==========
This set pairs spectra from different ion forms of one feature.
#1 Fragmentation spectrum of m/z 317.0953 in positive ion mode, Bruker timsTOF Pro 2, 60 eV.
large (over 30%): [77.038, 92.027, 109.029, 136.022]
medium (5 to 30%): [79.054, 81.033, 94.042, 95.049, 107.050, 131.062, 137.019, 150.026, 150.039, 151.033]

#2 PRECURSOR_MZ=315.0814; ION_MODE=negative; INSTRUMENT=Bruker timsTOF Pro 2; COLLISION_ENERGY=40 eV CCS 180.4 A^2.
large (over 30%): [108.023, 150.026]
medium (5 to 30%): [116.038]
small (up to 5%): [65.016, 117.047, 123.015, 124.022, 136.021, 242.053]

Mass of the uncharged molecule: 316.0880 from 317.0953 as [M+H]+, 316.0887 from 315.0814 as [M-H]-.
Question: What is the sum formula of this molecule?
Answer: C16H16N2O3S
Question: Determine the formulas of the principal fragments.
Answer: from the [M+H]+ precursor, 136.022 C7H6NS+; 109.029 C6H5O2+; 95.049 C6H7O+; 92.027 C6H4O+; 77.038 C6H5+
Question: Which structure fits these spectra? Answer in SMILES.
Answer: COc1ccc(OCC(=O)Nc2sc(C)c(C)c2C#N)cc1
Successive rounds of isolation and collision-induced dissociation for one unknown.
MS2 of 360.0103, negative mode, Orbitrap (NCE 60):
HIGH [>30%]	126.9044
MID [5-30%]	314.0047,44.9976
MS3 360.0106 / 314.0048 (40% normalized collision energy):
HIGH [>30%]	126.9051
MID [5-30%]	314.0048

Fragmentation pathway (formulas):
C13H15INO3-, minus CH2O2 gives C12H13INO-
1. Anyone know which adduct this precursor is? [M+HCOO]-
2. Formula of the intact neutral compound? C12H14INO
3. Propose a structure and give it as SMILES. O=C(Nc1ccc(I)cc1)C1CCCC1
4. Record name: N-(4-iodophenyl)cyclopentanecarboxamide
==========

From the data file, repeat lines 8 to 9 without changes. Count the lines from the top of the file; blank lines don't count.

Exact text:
small (up to 5%): [65.016, 117.047, 123.015, 124.022, 136.021, 242.053]

Mass of the uncharged molecule: 316.0880 from 317.0953 as [M+H]+, 316.0887 from 315.0814 as [M-H]-.